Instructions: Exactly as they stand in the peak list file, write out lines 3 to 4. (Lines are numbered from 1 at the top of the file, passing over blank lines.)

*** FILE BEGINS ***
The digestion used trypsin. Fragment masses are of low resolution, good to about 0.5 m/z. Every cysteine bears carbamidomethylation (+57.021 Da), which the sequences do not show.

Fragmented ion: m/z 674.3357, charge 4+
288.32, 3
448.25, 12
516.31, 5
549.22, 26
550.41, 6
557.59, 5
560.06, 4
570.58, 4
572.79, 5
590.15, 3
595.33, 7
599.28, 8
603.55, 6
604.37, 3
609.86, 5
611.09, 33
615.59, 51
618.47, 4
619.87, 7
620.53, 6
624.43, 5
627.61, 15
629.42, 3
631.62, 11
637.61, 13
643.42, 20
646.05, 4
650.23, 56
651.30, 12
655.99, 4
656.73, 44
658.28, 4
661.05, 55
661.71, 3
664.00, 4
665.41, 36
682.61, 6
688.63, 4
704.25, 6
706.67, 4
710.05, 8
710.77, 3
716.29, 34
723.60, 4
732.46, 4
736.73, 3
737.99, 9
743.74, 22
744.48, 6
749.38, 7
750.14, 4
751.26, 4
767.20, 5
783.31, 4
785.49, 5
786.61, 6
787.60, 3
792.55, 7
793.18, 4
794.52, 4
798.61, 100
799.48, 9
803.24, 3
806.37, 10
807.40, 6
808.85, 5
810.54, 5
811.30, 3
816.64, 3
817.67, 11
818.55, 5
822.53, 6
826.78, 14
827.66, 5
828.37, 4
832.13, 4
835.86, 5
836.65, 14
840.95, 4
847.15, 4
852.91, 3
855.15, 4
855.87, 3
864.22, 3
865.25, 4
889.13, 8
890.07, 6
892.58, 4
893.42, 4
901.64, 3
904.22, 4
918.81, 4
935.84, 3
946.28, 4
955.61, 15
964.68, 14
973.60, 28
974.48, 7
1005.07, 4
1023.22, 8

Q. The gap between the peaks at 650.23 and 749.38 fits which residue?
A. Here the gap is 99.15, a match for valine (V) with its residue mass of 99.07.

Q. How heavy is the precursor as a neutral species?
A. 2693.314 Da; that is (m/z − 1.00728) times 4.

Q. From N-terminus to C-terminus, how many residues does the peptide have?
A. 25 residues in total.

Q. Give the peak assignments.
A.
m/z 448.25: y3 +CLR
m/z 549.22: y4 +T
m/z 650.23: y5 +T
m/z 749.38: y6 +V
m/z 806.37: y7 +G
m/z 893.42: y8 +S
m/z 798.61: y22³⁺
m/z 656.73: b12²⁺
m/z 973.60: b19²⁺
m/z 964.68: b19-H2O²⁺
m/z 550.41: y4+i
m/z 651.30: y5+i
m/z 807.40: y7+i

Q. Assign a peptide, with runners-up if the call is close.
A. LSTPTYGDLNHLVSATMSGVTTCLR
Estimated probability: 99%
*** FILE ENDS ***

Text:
288.32, 3
448.25, 12